Although this has been done before with LRO, it has now used the full power of its instruments — specifically the new low-altitude Narrow Angle Camera — to photograph three of the Apollo landing sites with unprecedented accuracy: those of Apollo 12, 14, and 17.

Let’s take a marvelous, detailed look at our first footprints on the surface of the Moon!

(This, and the two subsequent images, courtesy of NASA / LRO / GSFC / ASU. Don’t forget to click on each one for an ultra-hi-res version; up to 2000×1500 pixels in the case of Apollo 12, above!)

How did they do it? They changed the orbit of the LRO so that it would be at an incredibly low altitude as it flew over these landing sites, so much so that the resolution on the above image is less than four meters just 35 centimeters per pixel! (Thanks, David L.) This amazing Apollo 12 image shows not only the physical landing site (marked “Intrepid Descent Stage” on the image), but also the Surveyor 3 probe that had been on the Moon since 1967, visited by the Apollo 12 astronauts two-and-a-half years later!

You can also notice the bright, white “L” shape near the ALSEP equipment label (ALSEP stands for Apollo Lunar Surface Experiments Package, which monitors the Moon’s surface and interior); the “L” is due to very highly reflective power cables that run from the central station to two of its instruments. Even though the cables are much smaller than the size of a pixel, their high reflectivity allows them to show up on LRO’s image.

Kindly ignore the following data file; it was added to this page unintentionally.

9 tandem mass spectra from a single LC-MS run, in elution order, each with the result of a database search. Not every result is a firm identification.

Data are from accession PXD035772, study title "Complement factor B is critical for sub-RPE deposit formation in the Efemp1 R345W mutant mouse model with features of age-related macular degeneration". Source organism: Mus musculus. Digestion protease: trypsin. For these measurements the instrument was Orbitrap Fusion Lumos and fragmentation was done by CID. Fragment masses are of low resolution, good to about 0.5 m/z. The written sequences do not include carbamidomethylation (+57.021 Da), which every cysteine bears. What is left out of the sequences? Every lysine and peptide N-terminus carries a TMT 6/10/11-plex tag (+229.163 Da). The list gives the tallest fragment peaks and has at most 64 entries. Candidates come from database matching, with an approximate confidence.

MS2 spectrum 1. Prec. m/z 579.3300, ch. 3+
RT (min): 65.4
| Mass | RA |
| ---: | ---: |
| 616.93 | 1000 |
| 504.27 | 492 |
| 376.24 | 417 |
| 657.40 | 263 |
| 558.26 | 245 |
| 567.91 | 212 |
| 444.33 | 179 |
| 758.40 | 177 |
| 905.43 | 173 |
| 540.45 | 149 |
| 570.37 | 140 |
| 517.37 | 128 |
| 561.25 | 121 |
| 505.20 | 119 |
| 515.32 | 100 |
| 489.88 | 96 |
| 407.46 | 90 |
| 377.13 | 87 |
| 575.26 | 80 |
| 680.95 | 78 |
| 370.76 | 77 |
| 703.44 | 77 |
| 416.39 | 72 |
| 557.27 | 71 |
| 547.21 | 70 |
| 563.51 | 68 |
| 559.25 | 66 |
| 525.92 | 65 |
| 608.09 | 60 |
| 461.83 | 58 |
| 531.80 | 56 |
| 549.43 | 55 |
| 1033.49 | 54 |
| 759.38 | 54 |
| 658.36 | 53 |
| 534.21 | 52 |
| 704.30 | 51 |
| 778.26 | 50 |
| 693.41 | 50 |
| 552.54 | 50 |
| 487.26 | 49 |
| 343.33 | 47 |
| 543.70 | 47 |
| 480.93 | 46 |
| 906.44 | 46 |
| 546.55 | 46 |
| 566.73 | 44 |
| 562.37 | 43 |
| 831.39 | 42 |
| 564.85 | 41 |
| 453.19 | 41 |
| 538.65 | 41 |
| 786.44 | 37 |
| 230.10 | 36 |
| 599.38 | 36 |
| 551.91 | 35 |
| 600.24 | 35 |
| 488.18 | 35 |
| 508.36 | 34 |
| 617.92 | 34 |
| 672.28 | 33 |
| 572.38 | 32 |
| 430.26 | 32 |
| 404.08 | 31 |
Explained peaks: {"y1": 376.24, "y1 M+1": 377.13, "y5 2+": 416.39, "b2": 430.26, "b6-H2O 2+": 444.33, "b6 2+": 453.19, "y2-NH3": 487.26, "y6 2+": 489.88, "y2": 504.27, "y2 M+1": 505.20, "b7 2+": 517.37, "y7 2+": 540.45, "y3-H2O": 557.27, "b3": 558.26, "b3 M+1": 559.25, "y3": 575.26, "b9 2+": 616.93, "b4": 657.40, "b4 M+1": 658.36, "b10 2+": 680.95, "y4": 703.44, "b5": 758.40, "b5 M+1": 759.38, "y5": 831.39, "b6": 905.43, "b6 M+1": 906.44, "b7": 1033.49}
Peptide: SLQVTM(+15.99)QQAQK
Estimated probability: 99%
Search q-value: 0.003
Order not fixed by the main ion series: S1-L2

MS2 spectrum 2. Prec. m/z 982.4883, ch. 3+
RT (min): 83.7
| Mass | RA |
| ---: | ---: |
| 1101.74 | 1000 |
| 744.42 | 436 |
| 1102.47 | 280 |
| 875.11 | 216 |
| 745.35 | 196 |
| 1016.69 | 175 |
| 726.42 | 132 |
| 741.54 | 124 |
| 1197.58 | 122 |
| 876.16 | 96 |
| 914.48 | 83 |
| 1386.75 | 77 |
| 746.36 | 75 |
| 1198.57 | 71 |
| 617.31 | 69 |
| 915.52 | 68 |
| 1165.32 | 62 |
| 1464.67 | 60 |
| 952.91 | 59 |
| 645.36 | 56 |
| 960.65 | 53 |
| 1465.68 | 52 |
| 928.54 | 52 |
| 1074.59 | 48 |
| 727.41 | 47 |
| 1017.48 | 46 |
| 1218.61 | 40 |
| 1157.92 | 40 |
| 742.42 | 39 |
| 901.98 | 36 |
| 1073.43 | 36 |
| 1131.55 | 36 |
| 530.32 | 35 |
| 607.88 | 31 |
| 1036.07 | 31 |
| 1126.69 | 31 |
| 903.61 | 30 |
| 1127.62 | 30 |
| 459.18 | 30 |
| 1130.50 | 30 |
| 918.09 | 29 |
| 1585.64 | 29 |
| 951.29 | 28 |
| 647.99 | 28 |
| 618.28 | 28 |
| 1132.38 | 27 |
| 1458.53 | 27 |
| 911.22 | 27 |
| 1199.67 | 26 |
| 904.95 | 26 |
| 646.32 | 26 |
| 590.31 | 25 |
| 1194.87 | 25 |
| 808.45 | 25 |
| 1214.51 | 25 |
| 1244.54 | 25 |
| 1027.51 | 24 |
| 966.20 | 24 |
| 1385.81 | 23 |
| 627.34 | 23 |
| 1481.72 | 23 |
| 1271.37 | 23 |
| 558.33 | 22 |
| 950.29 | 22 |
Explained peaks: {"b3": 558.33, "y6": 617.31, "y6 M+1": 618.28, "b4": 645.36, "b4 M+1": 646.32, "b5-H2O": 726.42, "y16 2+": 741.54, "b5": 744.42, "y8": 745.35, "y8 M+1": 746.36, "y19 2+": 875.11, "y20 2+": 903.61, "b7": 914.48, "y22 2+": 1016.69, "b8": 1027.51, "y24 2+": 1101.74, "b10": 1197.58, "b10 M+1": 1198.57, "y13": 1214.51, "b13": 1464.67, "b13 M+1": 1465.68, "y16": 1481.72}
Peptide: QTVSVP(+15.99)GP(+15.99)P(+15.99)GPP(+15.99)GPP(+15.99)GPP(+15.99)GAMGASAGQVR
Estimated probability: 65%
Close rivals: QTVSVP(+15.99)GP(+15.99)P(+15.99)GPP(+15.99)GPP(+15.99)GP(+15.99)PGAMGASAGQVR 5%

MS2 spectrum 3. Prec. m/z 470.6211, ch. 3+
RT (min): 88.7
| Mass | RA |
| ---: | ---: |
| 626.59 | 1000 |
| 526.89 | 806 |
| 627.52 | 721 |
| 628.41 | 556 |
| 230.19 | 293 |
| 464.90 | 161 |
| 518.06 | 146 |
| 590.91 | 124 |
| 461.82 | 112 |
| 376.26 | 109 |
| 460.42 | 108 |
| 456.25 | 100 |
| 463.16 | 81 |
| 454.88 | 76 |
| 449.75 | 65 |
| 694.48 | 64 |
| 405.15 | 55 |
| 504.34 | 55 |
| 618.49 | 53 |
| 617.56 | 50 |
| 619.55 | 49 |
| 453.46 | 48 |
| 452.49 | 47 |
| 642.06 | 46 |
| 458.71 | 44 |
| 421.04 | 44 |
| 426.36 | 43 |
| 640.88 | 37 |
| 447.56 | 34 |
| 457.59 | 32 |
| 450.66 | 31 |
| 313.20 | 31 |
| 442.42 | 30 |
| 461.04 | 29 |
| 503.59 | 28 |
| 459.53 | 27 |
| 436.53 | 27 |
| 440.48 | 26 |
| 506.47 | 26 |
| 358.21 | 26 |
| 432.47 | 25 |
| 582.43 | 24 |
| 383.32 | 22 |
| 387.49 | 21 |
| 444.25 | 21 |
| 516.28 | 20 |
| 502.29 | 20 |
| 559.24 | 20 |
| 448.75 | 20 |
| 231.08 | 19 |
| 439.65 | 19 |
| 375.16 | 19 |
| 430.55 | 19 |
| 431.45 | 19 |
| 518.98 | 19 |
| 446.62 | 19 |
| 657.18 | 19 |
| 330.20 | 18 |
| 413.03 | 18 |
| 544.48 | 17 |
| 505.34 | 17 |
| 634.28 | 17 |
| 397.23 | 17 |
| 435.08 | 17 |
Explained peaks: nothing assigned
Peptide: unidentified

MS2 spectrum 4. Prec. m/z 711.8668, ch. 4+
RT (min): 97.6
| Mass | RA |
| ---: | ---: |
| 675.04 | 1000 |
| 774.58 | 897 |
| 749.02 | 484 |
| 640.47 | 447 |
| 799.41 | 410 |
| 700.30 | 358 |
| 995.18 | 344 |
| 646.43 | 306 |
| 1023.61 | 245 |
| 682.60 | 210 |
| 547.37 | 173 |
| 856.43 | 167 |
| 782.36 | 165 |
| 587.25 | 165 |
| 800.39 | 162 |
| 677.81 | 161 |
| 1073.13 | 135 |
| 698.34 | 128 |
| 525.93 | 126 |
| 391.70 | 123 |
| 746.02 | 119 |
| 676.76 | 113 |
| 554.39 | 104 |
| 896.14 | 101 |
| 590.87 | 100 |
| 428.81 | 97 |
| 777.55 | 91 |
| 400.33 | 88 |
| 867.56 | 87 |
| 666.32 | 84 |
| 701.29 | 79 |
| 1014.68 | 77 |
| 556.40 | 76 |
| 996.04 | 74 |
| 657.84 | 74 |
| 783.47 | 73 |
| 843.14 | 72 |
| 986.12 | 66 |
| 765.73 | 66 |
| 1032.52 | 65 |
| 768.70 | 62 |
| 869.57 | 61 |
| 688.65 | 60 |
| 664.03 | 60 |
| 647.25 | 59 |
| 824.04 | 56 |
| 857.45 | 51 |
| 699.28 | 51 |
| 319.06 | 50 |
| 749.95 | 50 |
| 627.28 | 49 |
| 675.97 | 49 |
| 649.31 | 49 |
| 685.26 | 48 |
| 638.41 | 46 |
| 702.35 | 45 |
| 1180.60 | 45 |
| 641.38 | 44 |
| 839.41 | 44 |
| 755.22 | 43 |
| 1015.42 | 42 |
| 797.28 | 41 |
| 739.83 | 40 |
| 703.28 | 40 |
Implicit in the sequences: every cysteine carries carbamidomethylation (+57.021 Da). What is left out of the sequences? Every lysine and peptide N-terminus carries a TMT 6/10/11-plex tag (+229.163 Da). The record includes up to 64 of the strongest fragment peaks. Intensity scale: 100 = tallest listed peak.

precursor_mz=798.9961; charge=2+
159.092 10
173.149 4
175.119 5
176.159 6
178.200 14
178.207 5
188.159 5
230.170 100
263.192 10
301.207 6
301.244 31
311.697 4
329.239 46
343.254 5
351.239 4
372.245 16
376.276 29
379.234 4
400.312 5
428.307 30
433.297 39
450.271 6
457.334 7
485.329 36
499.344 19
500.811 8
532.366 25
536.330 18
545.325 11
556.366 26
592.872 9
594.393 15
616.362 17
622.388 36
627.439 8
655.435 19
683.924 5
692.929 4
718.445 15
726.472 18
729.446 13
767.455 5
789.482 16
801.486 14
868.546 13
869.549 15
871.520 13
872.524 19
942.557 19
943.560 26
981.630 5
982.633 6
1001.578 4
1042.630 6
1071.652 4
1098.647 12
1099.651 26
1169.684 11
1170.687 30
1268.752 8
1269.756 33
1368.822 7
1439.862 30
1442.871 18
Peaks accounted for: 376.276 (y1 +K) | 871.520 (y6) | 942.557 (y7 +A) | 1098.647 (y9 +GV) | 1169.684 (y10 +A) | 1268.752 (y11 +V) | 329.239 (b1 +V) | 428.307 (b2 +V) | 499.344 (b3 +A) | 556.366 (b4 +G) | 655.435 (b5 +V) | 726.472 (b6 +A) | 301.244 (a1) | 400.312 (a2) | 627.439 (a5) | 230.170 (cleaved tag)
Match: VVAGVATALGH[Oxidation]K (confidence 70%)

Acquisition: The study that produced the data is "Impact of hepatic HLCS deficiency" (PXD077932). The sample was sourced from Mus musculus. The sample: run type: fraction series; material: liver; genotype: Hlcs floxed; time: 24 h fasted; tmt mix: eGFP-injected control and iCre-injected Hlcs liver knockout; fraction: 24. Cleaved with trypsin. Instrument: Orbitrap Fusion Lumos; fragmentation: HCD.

Finally, you’ll notice the dark depressions that run around and between many of the crater rims, looking like dried-up canals. Those are no canals; those are astronaut footprints! Without any major or nearby meteor impacts over the last 42 years, the footprints are just as visible today as they would have been the day they were created, and here in 2011, we’re looking 42 years back in history and seeing that they haven’t changed at all.

The view of Apollo 14 is less spectacular, but perhaps even more famous. You can still see the descent module and the ALSEP equipment, but nothing else leaps out at you. Well, except for the footpaths once again! Whose are they? Edgar Mitchell and the famed Alan Shepard. At the end of the second Moonwalk, Shepard famously hit those two golf balls, “miles and miles” as he said.